Disability Swimming

June 9, 2016

Inspirational teen sets up a Disability club

A strong belief that everyone should have the opportunity to enjoy sport has led to one Tadcaster Grammar school student to follow her dream.  

With determination and a passion to help others, 15 year old Jemima Browning has started Stingrays at Tadcaster Swimming Pool, a new swimming squad for young people with disabilities. What grew from a seed of thought is now a reality for the Year 10 student and her 13 year old brother Will who has Down's Syndrome and also attends Tadcaster Grammar school. "I have always loved swimming and strongly believe that everyone should have the opportunity to enjoy sport," said Jemima. "I have a brother with Down's Syndrome, who is developing his swimming skills and hoping to compete in the future". "He has enriched my life and taught me so much about what it means to be disabled and we should never put limits on what we think individuals can achieve".

Jemima has been swimming all her life and been a member of Tadcaster Swim Squad for five years. She competes at a local, county and regional competitions and volunteers as an in-pool assistant during swimming lessons at Tadcaster Swimming Pool. "Some time ago, I approached Fiona Garnett, the Swimming Development Manager at Tadcaster Pool and asked her about starting up a swimming squad for young people with disabilities, something I have always had a passion to do", said Jemima. "Fiona felt similarly and we have worked together on this project" she added. "I decided on a name and designed a logo for the Squad, and although we have had to go through a long process to secure funding, obtain backing from North Yorkshire Sport and find a qualified coach. Tadcaster Stingrays started four weeks ago and we have now been recognised by the ASA North East and feature on their website".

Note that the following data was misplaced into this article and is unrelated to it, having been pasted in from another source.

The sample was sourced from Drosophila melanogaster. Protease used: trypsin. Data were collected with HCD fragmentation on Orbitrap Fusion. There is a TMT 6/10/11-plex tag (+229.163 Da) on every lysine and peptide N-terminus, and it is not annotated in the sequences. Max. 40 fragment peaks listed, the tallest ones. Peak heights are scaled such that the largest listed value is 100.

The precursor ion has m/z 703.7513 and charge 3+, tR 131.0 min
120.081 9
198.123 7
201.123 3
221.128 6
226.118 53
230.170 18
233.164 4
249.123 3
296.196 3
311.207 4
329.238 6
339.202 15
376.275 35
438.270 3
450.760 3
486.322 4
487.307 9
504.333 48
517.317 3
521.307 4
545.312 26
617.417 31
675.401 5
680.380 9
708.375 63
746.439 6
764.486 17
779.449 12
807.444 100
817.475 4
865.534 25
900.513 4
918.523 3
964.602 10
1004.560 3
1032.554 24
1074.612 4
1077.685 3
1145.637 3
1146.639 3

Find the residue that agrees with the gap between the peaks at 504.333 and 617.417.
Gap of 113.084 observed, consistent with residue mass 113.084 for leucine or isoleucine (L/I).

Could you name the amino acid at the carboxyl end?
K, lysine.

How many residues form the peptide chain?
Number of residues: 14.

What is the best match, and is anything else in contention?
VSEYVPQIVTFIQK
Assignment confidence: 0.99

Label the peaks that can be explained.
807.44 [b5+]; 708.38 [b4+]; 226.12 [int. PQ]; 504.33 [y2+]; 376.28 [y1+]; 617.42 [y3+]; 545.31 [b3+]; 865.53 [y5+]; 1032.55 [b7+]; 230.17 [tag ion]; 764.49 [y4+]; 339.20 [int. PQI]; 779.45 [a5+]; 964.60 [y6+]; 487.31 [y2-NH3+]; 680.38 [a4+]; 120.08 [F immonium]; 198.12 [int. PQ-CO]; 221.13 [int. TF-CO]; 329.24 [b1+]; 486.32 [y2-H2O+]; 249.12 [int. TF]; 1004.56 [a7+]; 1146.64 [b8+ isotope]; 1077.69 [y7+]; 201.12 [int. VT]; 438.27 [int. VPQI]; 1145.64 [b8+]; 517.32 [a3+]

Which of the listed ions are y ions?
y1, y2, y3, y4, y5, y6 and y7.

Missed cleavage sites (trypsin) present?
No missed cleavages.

Fiona Garnett has nothing but praise for Jemima's efforts and said: "For many months Jemima has helped with our Junior Fit Club for older children and has pestered in a very nice way to start a more advanced group for children with disabilities, in the hope that we can eventually form a competitive club for these children. She is so enthusiastic and has gone that extra mile to encourage new members".

Tadcaster Stringrays is open to young people aged between 11 and 18 with learning and physical disabilities who can already swim unaided without armbands for at least 25 metres. Jemima explained that the club is all about inclusion and promoting sport for all. It is an opportunity for the young people to gain a sense of belongiong and to be proud members of a group.

"I see this as extremely important, as some people with a disability can feel so isoalated and different", said Jemima. "I want to stop every child or young person feeling this way, whilst keeping fit and having fun swimming, " she added. "As a group we pride ourselves on training together as a team.

The session runs on a Wednesday evening from 6.30pm - 7.30pm and costs £3 per session. Anyone who is interested should contact Kate O'Brien on 01937 833001 or ko'brien@tadcasterpool.org.uk